“There are no secrets to success.  It is the result of preparation, hard work, and learning from failure.”  Colin Powell

Before I began working in process safety, I worked in banking.  As with the process industry, we had rules and regulations, and repercussions if we failed to comply with them.  As a manager, it was my responsibility to ensure that I and the employees reporting to me were in compliance and meeting expectations.  Any time we were greeted in the morning by well-dressed individuals carrying clipboards and briefcases, I inwardly cringed.

Audits and inspections aren’t fun, but they are necessary, especially when it comes to workplace safety. We’ve all heard of OSHA inspections, but OSHA encourages self-audits as well.  When it comes to the Process Safety Management Standard (PSM), OSHA goes beyond encouraging audits—OSHA requires PSM Compliance Audits of PSM-covered processes every three years under the PSM standard.  Understanding the difference between audits and inspections can better prepare you when you are facing your own.

What’s the Difference?

While audits and inspections sound like the same thing, there are noteworthy differences between the two. For instance, imagine taking your car in for routine maintenance and your mechanic suggests that you should replace your windshield wipers soon because they aren’t performing as they should. You can choose to heed his warning and replace the wipers, or you can ignore the suggestion and continue to drive your car as is.  Now, imagine instead that the same car is due for inspection as part of renewing its vehicle registration. You haven’t replaced the windshield wipers and, as a result, the mechanic at the inspection station tells you he can’t pass the car.

In Missouri, we can’t renew our plates until the problem is corrected and the car passes inspection. If we don’t get the problem corrected soon enough, we face the possibility of driving on expired tags, which have their own penalties. That is the difference between audits and inspections. In either case, we may discover problems that we need to address, but an inspection carries penalties in addition to fixing the problems that need fixing anyway. In the car analogy, the routine maintenance is the equivalent of an audit; the inspection speaks for itself.

What’s the Goal?

Audits and inspections share an end goal.  They evaluate compliance to ensure safety.  The difference is in the approach each method utilizes to achieve the goal.  Audits identify gaps and provide an opportunity to correct them before they are subject to additional legal or monetary consequences.  The purpose of an audit is not to penalize, but to inform.  Inspections, on the other hand, penalize the gaps.  Whether the gaps are willful or simply hadn’t been identified yet, inspectors demand that gaps be addressed and also issue penalties. Even an “internal audit” is really an inspection when an organization uses the findings to punish personnel.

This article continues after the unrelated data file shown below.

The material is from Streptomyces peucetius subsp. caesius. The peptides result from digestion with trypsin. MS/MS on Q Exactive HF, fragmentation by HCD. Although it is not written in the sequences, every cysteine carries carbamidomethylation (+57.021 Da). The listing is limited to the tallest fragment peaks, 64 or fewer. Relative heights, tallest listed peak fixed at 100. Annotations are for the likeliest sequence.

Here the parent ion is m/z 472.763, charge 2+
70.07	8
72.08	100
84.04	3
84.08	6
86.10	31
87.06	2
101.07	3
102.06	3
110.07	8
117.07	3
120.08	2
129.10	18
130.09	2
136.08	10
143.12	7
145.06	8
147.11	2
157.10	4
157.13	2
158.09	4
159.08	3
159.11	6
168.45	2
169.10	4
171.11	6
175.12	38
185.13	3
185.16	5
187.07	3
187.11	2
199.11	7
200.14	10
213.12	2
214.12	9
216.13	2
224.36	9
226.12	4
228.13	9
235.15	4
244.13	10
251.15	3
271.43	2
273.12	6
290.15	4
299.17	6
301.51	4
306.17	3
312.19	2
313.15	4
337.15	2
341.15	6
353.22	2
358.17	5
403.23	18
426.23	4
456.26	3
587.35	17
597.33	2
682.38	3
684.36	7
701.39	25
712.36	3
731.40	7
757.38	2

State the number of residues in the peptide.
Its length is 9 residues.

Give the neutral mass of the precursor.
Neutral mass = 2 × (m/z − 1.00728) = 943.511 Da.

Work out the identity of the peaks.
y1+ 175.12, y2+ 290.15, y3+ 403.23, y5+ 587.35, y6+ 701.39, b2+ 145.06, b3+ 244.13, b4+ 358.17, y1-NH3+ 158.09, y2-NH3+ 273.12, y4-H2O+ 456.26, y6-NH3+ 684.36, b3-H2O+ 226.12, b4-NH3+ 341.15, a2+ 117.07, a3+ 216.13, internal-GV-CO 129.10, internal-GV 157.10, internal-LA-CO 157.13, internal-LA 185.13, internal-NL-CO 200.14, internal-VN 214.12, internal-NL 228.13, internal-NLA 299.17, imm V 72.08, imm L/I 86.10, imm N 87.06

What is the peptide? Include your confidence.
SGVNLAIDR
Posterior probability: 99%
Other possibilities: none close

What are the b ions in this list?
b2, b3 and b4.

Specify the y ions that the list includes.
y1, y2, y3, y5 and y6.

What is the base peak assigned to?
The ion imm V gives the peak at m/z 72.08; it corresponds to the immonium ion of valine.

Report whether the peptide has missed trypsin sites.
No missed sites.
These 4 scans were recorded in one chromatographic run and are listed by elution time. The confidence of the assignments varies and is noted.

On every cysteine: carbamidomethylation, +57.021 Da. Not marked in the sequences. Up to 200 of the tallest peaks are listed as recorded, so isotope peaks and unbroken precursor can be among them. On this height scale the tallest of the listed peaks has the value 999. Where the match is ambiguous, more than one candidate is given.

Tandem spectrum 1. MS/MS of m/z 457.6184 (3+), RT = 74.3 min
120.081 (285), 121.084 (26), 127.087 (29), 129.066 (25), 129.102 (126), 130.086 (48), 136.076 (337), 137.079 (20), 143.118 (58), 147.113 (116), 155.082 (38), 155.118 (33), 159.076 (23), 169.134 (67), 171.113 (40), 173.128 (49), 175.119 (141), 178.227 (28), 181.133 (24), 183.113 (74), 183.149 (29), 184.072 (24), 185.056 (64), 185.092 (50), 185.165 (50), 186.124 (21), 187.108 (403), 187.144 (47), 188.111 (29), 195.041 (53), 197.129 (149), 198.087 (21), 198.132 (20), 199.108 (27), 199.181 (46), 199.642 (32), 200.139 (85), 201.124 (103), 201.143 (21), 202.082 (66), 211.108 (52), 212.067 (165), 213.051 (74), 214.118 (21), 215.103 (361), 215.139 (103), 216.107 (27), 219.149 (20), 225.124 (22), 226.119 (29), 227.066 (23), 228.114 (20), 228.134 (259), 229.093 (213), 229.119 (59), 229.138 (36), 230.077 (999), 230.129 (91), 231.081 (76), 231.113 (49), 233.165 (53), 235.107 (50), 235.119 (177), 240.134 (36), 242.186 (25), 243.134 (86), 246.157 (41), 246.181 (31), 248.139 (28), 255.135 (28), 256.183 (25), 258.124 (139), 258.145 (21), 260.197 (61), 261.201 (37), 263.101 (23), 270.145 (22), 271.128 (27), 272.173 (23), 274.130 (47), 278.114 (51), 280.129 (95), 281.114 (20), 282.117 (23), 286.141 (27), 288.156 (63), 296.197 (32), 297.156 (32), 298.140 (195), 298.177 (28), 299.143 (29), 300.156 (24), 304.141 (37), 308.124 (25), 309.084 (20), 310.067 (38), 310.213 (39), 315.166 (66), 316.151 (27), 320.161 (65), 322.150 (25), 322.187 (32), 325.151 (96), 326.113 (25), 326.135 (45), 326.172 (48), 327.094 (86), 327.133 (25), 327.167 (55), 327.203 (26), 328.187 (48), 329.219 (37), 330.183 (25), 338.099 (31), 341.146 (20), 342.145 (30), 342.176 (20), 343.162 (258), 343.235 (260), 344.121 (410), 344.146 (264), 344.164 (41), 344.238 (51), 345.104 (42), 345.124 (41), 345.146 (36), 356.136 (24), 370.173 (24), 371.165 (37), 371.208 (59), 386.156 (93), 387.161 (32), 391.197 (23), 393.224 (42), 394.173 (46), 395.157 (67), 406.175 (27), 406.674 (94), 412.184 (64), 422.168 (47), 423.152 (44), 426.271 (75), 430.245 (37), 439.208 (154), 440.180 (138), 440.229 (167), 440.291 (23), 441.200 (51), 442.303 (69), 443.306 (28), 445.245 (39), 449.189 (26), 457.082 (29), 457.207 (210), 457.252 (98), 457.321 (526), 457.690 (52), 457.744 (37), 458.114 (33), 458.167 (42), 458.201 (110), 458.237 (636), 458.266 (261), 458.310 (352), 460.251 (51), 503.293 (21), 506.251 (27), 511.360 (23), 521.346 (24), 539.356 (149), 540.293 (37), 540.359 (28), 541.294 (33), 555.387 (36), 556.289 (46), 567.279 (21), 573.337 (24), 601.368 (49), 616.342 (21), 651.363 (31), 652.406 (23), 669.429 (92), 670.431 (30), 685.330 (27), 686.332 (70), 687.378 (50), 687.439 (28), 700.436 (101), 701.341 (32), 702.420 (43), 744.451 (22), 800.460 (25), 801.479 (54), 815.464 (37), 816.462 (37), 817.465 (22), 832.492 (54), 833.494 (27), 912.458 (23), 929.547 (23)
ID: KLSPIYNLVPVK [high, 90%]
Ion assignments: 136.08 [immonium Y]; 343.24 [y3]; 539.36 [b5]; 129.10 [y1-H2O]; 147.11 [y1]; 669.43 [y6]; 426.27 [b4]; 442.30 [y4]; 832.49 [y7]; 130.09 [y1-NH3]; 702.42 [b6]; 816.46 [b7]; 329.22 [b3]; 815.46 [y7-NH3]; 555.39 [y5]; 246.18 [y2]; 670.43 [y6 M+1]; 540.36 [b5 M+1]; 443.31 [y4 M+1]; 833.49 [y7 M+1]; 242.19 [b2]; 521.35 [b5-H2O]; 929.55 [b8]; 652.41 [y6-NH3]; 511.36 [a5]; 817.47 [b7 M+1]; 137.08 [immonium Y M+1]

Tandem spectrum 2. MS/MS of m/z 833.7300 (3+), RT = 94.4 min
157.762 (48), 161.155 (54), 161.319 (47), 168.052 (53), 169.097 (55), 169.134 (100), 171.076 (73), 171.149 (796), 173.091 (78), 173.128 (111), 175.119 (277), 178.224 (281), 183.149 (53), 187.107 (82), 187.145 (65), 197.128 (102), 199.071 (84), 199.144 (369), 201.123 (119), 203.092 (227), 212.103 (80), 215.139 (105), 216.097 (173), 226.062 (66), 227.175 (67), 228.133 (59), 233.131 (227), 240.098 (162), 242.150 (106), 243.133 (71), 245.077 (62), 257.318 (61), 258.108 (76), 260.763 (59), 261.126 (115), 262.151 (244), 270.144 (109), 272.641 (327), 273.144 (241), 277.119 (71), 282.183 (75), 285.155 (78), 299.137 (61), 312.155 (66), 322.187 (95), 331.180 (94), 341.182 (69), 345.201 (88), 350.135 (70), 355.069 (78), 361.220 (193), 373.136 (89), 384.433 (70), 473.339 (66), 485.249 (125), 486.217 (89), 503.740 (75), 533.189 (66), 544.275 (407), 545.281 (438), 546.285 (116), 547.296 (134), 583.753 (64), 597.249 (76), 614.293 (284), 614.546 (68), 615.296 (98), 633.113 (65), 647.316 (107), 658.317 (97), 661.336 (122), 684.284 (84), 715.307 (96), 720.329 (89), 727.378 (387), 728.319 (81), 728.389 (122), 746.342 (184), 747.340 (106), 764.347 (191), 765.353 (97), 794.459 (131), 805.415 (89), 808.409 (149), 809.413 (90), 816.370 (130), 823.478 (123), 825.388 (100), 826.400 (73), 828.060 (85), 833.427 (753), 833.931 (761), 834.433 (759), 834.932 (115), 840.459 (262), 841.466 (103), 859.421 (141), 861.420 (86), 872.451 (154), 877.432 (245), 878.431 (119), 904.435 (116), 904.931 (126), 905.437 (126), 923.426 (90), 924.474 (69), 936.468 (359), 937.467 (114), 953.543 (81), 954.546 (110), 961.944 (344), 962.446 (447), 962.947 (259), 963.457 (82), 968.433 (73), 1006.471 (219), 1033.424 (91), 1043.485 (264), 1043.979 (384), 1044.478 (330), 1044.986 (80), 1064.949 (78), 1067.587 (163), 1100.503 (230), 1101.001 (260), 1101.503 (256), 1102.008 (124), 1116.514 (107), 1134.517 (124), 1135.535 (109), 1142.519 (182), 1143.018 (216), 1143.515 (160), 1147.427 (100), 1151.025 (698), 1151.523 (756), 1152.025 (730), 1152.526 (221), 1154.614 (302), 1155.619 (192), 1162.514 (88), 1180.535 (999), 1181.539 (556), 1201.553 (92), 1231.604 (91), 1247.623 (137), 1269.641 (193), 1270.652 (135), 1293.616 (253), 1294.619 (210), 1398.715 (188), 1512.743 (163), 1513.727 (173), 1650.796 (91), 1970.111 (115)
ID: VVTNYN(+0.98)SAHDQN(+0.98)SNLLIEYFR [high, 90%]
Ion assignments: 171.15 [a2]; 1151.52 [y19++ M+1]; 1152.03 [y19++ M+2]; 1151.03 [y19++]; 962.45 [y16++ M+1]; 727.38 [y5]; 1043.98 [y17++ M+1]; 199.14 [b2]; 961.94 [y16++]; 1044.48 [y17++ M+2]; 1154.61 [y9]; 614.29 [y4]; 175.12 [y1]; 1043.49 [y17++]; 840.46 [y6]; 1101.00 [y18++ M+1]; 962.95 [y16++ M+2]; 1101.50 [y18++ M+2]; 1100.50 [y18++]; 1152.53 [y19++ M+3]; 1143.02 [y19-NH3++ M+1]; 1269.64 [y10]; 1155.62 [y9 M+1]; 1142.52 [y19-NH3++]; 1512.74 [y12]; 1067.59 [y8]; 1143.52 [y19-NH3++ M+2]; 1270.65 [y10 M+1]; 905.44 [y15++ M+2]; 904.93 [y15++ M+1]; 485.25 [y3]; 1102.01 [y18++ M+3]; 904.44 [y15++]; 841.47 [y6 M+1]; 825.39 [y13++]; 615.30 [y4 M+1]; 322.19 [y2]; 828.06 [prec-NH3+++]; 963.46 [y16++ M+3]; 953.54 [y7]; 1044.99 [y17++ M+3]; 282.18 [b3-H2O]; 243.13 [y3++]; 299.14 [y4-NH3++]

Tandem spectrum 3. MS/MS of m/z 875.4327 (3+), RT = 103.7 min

Audits assist in compliance while inspections assess it.  Trying to talk an inspector out of a finding might save on fines or other penalties; trying to talk an auditor out of a finding is nonsensical since their findings are only beneficial to the organization.

Who Leads the Effort?

Inspections are conducted by someone in power, someone representing an independent organization with the means to issue citations, fines, or penalties. Inspection should follow due process and provide a chance to rebut findings.

Audits are less formal. In fact, there is no specific requirement, even in OSHA’s PSM standard, that they be conducted by a third party.  OSHA’s requirement for PSM Compliance Audits is that at least one member of the audit team is knowledgeable about the process that is being audited. So, while inspections typically come as a surprise, audits can be planned to fit the needs and schedule of the organization being audited.

What’s at Stake?

The ramifications of the findings from an inspection can be substantial.  Depending on the party conducting the inspection, penalties can include probationary periods, demotions, fines, or even legal action. The ramifications of the findings from an audit, on the other hand, is that the gap must be closed, something that should happen in any case.

It may be tempting to defer addressing the findings of an audit, since there are no associated penalties. Do not give into that temptation. When an OSHA inspection discovers a gap in compliance was uncovered during an audit, but efforts haven’t been made to correct the gap, the employer is then subject to citation for a willful violation.  The penalties for a willful violation are ten times higher than for other violations.

Audits are most beneficial when they are viewed as a tool instead of an imposition.

Inconvenience or Opportunity?

Prompted or not, inspections happen.  They usually happen without any warning or time to prepare, leaving an organization vulnerable.  When audits are completed in a thorough manner and on a timely basis, they offer an opportunity to correct any gaps or lapses before an inspector shows up to issues citations and fines.  The resources expended to complete an audit and resolve the findings are much less than those for an inspection.

Audits are almost always inconvenient and dedicating the resources to their completion generally isn’t at the top of anyone’s wish list.  As Confucius said, “An inconvenience is an unrecognized opportunity.”  If we can learn to recognize the opportunity in the inconvenience, audits can be used as tools, not only to ensure compliance and minimize citations and fines, but, more importantly, to ensure the safety of the individuals working within the process or organization.


  • Kayla Whelehon

    Kayla began her career with Bluefield Process Safety in 2016. Her interest in the field began with the commencement of her husband’s career as a process safety consultant.